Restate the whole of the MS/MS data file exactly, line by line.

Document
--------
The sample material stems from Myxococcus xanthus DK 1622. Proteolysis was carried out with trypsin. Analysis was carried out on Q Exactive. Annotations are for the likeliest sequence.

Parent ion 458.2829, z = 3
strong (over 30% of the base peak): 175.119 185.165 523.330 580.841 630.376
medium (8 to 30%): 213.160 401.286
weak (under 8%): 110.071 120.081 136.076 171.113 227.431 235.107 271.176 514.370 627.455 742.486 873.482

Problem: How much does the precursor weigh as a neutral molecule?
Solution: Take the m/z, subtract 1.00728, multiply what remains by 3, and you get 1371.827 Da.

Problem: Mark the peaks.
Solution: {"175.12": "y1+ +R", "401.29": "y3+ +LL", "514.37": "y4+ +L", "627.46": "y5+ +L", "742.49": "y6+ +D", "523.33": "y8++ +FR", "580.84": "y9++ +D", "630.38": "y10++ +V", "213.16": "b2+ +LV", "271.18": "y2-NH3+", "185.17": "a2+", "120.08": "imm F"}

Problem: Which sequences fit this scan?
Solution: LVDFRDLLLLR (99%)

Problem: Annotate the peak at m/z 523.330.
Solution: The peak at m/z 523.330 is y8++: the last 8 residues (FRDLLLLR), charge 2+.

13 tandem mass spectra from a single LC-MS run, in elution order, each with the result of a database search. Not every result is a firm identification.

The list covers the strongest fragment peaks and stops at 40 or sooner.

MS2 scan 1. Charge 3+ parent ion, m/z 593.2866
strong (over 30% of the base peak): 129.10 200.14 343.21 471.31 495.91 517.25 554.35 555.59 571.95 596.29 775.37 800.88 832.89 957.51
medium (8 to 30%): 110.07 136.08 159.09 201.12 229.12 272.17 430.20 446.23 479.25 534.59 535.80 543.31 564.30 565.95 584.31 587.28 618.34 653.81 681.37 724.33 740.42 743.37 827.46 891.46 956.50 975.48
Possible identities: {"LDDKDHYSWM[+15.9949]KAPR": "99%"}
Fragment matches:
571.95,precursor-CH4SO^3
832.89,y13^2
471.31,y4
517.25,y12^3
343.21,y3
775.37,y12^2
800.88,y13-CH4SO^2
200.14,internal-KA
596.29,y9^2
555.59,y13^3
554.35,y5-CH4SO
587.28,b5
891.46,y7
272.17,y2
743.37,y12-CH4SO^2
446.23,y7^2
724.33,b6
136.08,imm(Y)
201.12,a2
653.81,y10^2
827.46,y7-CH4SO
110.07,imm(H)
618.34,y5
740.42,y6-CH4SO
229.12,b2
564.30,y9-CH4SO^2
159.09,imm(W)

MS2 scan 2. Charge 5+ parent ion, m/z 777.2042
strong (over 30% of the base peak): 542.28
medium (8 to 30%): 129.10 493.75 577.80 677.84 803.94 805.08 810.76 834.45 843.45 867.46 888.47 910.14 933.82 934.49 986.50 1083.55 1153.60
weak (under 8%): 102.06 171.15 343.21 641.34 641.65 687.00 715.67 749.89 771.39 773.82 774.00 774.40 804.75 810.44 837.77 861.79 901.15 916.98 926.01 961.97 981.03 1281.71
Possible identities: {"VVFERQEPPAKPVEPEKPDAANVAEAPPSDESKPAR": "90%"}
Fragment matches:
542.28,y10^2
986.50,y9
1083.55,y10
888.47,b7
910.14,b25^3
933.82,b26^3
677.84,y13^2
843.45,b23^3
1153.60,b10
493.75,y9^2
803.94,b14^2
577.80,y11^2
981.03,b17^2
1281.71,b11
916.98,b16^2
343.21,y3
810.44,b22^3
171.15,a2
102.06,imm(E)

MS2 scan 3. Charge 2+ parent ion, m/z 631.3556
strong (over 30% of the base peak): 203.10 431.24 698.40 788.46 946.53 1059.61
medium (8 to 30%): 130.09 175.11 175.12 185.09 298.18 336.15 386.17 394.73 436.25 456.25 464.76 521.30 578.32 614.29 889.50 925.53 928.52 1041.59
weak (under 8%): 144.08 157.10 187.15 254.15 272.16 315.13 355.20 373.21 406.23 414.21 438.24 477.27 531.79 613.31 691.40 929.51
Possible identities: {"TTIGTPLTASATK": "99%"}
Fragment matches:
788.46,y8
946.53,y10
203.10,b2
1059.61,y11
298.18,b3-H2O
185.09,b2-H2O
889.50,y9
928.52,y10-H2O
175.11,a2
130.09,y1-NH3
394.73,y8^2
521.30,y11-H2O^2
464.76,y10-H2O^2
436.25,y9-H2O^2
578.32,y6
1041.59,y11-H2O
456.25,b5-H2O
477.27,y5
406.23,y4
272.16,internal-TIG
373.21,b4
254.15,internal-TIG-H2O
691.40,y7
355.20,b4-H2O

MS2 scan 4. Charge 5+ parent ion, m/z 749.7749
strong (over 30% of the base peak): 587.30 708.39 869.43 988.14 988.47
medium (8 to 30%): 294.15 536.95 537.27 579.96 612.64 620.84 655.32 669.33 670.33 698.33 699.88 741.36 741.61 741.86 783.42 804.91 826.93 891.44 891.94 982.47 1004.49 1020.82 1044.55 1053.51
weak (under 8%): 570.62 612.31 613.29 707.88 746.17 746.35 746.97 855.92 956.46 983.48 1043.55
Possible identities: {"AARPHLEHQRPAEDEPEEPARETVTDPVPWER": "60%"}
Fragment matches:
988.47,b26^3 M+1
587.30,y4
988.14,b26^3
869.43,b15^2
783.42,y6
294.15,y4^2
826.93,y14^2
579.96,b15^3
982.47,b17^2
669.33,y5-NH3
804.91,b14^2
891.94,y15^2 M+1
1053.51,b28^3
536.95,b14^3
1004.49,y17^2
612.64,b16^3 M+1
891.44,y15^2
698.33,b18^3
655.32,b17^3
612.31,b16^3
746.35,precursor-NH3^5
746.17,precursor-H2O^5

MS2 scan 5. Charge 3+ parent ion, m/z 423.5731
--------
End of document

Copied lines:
The sample material stems from Myxococcus xanthus DK 1622. Proteolysis was carried out with trypsin. Analysis was carried out on Q Exactive. Annotations are for the likeliest sequence.

Parent ion 458.2829, z = 3
strong (over 30% of the base peak): 175.119 185.165 523.330 580.841 630.376
medium (8 to 30%): 213.160 401.286
weak (under 8%): 110.071 120.081 136.076 171.113 227.431 235.107 271.176 514.370 627.455 742.486 873.482

Problem: How much does the precursor weigh as a neutral molecule?
Solution: Take the m/z, subtract 1.00728, multiply what remains by 3, and you get 1371.827 Da.

Problem: Mark the peaks.
Solution: {"175.12": "y1+ +R", "401.29": "y3+ +LL", "514.37": "y4+ +L", "627.46": "y5+ +L", "742.49": "y6+ +D", "523.33": "y8++ +FR", "580.84": "y9++ +D", "630.38": "y10++ +V", "213.16": "b2+ +LV", "271.18": "y2-NH3+", "185.17": "a2+", "120.08": "imm F"}

Problem: Which sequences fit this scan?
Solution: LVDFRDLLLLR (99%)

Problem: Annotate the peak at m/z 523.330.
Solution: The peak at m/z 523.330 is y8++: the last 8 residues (FRDLLLLR), charge 2+.

13 tandem mass spectra from a single LC-MS run, in elution order, each with the result of a database search. Not every result is a firm identification.

The list covers the strongest fragment peaks and stops at 40 or sooner.

MS2 scan 1. Charge 3+ parent ion, m/z 593.2866
strong (over 30% of the base peak): 129.10 200.14 343.21 471.31 495.91 517.25 554.35 555.59 571.95 596.29 775.37 800.88 832.89 957.51
medium (8 to 30%): 110.07 136.08 159.09 201.12 229.12 272.17 430.20 446.23 479.25 534.59 535.80 543.31 564.30 565.95 584.31 587.28 618.34 653.81 681.37 724.33 740.42 743.37 827.46 891.46 956.50 975.48
Possible identities: {"LDDKDHYSWM[+15.9949]KAPR": "99%"}
Fragment matches:
571.95,precursor-CH4SO^3
832.89,y13^2
471.31,y4
517.25,y12^3
343.21,y3
775.37,y12^2
800.88,y13-CH4SO^2
200.14,internal-KA
596.29,y9^2
555.59,y13^3
554.35,y5-CH4SO
587.28,b5
891.46,y7
272.17,y2
743.37,y12-CH4SO^2
446.23,y7^2
724.33,b6
136.08,imm(Y)
201.12,a2
653.81,y10^2
827.46,y7-CH4SO
110.07,imm(H)
618.34,y5
740.42,y6-CH4SO
229.12,b2
564.30,y9-CH4SO^2
159.09,imm(W)

MS2 scan 2. Charge 5+ parent ion, m/z 777.2042
strong (over 30% of the base peak): 542.28
medium (8 to 30%): 129.10 493.75 577.80 677.84 803.94 805.08 810.76 834.45 843.45 867.46 888.47 910.14 933.82 934.49 986.50 1083.55 1153.60
weak (under 8%): 102.06 171.15 343.21 641.34 641.65 687.00 715.67 749.89 771.39 773.82 774.00 774.40 804.75 810.44 837.77 861.79 901.15 916.98 926.01 961.97 981.03 1281.71
Possible identities: {"VVFERQEPPAKPVEPEKPDAANVAEAPPSDESKPAR": "90%"}
Fragment matches:
542.28,y10^2
986.50,y9
1083.55,y10
888.47,b7
910.14,b25^3
933.82,b26^3
677.84,y13^2
843.45,b23^3
1153.60,b10
493.75,y9^2
803.94,b14^2
577.80,y11^2
981.03,b17^2
1281.71,b11
916.98,b16^2
343.21,y3
810.44,b22^3
171.15,a2
102.06,imm(E)

MS2 scan 3. Charge 2+ parent ion, m/z 631.3556
strong (over 30% of the base peak): 203.10 431.24 698.40 788.46 946.53 1059.61
medium (8 to 30%): 130.09 175.11 175.12 185.09 298.18 336.15 386.17 394.73 436.25 456.25 464.76 521.30 578.32 614.29 889.50 925.53 928.52 1041.59
weak (under 8%): 144.08 157.10 187.15 254.15 272.16 315.13 355.20 373.21 406.23 414.21 438.24 477.27 531.79 613.31 691.40 929.51
Possible identities: {"TTIGTPLTASATK": "99%"}
Fragment matches:
788.46,y8
946.53,y10
203.10,b2
1059.61,y11
298.18,b3-H2O
185.09,b2-H2O
889.50,y9
928.52,y10-H2O
175.11,a2
130.09,y1-NH3
394.73,y8^2
521.30,y11-H2O^2
464.76,y10-H2O^2
436.25,y9-H2O^2
578.32,y6
1041.59,y11-H2O
456.25,b5-H2O
477.27,y5
406.23,y4
272.16,internal-TIG
373.21,b4
254.15,internal-TIG-H2O
691.40,y7
355.20,b4-H2O

MS2 scan 4. Charge 5+ parent ion, m/z 749.7749
strong (over 30% of the base peak): 587.30 708.39 869.43 988.14 988.47
medium (8 to 30%): 294.15 536.95 537.27 579.96 612.64 620.84 655.32 669.33 670.33 698.33 699.88 741.36 741.61 741.86 783.42 804.91 826.93 891.44 891.94 982.47 1004.49 1020.82 1044.55 1053.51
weak (under 8%): 570.62 612.31 613.29 707.88 746.17 746.35 746.97 855.92 956.46 983.48 1043.55
Possible identities: {"AARPHLEHQRPAEDEPEEPARETVTDPVPWER": "60%"}
Fragment matches:
988.47,b26^3 M+1
587.30,y4
988.14,b26^3
869.43,b15^2
783.42,y6
294.15,y4^2
826.93,y14^2
579.96,b15^3
982.47,b17^2
669.33,y5-NH3
804.91,b14^2
891.94,y15^2 M+1
1053.51,b28^3
536.95,b14^3
1004.49,y17^2
612.64,b16^3 M+1
891.44,y15^2
698.33,b18^3
655.32,b17^3
612.31,b16^3
746.35,precursor-NH3^5
746.17,precursor-H2O^5

MS2 scan 5. Charge 3+ parent ion, m/z 423.5731